The electrical engineers collide with the climate politicians
Having suffered for decades from natural disasters, perverse federal policies, local mismanagement and much more, the people of Puerto Rico are in need of reforms in many dimensions, prominent among them a modernized, efficient and reliable electric power system.
And that need is more-or-less immediate, as the rickety commonwealth electricity system finally is operating, however inefficiently, after hurricanes in 2017 and a powerful earthquake in 2020 inflicted weeks and months of interrupted electricity service for many thousands of Puerto Rico residents. One would think that modernization of the system as quickly as possible would be uppermost on the minds of public officials, with lower costs and greater reliability foremost among objectives.
But one would be wrong. In a classic exercise in misplaced priorities, 17 members of Congress have written to the Federal Emergency Management Agency demanding that FEMA financial support for the reconstruction of the Puerto Rico electricity system be used “to promote the installation of… renewable energy sources, including photovoltaic and battery energy storage systems and rooftop and onsite solar…”
For reasons discussed below, such a system would work poorly at a very high cost, and installation of all the needed solar panels and transmission lines and all the rest would consume 15 years or more. The commonwealth cannot wait: Modernization of the economy and achievement of renewed long-term economic growth require a modernized electricity system sooner rather than later.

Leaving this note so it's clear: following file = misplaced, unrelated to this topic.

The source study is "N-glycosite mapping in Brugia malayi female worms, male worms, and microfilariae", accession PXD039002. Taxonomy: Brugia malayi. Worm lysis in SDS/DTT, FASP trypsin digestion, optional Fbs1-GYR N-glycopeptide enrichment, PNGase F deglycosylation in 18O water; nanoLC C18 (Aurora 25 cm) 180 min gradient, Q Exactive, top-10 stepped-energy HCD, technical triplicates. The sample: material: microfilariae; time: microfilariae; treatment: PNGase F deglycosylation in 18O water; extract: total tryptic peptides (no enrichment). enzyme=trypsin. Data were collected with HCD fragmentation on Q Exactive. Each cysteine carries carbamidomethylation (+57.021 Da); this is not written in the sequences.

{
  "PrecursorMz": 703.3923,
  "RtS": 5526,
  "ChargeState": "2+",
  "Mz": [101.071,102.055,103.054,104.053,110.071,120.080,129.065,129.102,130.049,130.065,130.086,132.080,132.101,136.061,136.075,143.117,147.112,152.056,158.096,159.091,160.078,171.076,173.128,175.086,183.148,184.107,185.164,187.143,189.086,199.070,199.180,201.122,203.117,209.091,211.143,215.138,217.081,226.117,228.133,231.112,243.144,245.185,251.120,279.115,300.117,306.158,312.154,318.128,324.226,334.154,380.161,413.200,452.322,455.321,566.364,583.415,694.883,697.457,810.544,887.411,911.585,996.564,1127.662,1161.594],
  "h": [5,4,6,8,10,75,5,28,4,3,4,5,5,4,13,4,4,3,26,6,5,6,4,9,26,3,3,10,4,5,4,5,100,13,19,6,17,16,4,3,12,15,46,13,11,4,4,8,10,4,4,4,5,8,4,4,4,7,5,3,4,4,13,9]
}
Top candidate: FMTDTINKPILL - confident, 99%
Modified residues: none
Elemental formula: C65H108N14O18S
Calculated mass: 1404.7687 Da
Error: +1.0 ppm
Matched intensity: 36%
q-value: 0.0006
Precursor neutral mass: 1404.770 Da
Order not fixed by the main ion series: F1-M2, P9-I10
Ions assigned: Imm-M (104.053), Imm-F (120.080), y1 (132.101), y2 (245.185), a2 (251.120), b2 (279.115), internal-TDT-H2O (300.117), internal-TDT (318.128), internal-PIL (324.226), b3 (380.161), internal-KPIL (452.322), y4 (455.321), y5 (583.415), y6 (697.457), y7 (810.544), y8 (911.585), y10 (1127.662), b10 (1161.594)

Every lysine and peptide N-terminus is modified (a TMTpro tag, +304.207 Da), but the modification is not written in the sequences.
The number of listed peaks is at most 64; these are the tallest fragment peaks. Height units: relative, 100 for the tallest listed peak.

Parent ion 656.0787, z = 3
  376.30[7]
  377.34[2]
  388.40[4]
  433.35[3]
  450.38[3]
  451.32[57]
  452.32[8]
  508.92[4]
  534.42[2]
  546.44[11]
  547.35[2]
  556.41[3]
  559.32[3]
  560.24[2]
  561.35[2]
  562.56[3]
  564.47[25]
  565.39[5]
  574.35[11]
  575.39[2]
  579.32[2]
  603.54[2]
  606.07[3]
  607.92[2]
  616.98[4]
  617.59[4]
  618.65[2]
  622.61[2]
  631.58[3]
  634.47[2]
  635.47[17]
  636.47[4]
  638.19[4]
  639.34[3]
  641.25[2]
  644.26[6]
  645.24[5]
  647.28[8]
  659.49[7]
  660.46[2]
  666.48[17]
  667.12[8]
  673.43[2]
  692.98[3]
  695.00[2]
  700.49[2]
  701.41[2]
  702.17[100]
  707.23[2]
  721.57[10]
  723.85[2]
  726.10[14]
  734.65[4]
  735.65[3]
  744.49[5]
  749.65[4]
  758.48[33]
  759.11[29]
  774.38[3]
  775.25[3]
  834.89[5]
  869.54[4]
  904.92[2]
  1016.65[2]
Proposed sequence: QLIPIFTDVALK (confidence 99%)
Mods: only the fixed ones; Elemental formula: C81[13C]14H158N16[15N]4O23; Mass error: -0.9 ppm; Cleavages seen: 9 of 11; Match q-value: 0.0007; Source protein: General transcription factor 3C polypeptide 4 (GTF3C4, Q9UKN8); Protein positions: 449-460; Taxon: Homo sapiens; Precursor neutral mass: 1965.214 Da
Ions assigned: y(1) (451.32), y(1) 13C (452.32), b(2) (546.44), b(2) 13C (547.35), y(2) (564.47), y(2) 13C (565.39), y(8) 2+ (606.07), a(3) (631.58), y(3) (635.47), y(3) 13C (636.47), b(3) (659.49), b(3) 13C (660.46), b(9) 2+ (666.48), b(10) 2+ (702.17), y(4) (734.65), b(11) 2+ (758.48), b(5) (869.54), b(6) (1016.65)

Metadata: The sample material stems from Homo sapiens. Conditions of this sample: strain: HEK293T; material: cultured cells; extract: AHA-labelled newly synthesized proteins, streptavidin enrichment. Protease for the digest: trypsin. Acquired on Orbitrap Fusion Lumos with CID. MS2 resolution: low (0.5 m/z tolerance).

The electric power system in Puerto Rico is a mess. It is old. It is antiquated. It is unreliable. It is very expensive to operate. It is structured poorly on a geographic basis in terms of its ability to serve and support the development of a modern commonwealth economy, one already beset with a shrinking work force and federal policies that impose large inefficiencies. It is too susceptible to natural disasters that are predictable. It has been poorly managed for decades.
And it is a political football, as power rates and collection practices have been used to subsidize favored constituencies. Many years of political interference, poor investment decisions and massive damage attendant upon natural disasters have yielded an obvious need substantially to rebuild the system. Commonwealth officials argue that such an undertaking is beyond the means of the rate-paying customers of the Puerto Rico Electric Power Authority (PREPA), a utility that already has an existing $9 billion debt. Accordingly, PREPA entered bankruptcy in 2017, and the existing debt has been the subject of years of debt-reduction negotiations with the creditors.
Enter FEMA. In consultation with PREPA, it has formulated a 10-Year Infrastructure Plan, the total cost of which is about $11.8 billion, of which FEMA will provide about $10.7 billion. The Plan is detailed and complex, addressing generation, transmission and distribution, substations and other infrastructure, hardening, hydro investment and other central components of a modernized power system. Of particular interest is the list of generation investments, comprising “black start” assets (needed to provide power so that large parts of the system can be restarted in the case of a large-scale outage), combined-cycle gas generating units, “peaking” units needed to satisfy peak demands, synchronization equipment and the like.